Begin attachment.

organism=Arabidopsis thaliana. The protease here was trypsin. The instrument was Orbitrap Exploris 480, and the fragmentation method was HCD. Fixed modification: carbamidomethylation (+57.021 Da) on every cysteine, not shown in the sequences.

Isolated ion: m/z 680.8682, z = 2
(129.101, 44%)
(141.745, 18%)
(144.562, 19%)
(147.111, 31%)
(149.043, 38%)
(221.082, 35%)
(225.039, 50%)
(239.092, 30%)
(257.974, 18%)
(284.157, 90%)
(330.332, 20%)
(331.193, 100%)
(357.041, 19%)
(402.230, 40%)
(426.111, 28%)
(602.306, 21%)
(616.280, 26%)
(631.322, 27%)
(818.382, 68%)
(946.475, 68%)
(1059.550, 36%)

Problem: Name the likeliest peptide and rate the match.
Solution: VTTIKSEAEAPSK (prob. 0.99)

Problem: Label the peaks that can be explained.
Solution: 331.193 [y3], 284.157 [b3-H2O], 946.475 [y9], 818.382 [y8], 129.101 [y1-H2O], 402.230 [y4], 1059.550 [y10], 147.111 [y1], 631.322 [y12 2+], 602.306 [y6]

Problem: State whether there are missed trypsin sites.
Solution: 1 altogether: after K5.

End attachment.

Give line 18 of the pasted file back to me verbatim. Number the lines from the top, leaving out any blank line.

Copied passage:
(602.306, 21%)